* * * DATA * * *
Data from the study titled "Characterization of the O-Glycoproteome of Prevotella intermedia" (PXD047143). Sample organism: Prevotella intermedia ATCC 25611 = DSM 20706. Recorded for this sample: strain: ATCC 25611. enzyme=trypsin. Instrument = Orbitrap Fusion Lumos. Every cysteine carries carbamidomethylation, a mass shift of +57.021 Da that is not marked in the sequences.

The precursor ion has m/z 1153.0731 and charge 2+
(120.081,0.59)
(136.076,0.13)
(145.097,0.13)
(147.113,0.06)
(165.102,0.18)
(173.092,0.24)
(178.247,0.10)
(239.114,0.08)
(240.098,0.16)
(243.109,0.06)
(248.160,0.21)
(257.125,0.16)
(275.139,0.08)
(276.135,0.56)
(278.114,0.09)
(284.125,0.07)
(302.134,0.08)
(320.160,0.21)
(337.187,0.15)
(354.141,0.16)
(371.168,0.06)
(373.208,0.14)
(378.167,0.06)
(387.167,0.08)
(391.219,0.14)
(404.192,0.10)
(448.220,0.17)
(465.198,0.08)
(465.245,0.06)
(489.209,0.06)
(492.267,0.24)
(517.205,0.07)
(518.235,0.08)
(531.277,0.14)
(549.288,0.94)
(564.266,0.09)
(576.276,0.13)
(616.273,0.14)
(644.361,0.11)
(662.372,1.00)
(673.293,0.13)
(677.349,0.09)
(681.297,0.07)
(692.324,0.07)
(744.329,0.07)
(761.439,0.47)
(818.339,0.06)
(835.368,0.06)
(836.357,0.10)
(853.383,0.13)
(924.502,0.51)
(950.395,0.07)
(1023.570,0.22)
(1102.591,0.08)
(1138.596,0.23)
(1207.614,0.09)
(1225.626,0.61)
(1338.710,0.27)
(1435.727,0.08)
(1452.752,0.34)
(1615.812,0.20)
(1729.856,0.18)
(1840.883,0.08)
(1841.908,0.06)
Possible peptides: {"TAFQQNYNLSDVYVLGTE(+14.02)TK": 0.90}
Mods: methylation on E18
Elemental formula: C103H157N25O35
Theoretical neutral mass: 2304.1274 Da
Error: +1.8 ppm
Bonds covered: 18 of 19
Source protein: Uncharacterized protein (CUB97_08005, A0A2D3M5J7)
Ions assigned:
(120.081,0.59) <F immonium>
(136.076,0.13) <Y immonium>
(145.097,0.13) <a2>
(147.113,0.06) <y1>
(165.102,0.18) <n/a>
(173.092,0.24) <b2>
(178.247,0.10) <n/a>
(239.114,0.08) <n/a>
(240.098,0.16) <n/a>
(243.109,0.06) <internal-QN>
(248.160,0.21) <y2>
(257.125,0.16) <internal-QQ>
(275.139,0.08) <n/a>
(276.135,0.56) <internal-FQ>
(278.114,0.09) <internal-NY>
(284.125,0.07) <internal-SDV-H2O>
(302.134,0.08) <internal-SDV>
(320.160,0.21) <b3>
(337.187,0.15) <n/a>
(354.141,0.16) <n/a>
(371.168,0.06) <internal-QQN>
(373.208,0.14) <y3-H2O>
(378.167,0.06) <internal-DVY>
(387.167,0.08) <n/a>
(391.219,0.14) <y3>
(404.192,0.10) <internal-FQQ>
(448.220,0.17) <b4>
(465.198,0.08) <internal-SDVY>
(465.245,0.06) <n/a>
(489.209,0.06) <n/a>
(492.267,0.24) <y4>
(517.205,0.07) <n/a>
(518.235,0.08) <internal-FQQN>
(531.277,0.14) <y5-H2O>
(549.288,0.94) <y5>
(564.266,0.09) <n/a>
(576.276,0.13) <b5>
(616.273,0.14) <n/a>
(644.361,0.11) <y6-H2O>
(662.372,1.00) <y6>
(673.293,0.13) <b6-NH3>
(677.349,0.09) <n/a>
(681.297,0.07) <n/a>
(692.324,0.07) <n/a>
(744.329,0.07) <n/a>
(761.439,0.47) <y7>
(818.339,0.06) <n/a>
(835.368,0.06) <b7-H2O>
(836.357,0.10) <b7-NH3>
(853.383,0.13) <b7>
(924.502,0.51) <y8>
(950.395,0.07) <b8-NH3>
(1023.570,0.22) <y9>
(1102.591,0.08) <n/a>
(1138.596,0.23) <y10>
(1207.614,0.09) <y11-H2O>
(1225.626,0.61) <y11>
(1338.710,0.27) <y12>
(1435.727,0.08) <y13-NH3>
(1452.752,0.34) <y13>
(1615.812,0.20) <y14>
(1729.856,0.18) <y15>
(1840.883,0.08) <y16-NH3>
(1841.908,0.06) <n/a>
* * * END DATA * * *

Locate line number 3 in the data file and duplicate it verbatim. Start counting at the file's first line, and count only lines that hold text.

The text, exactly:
(120.081,0.59)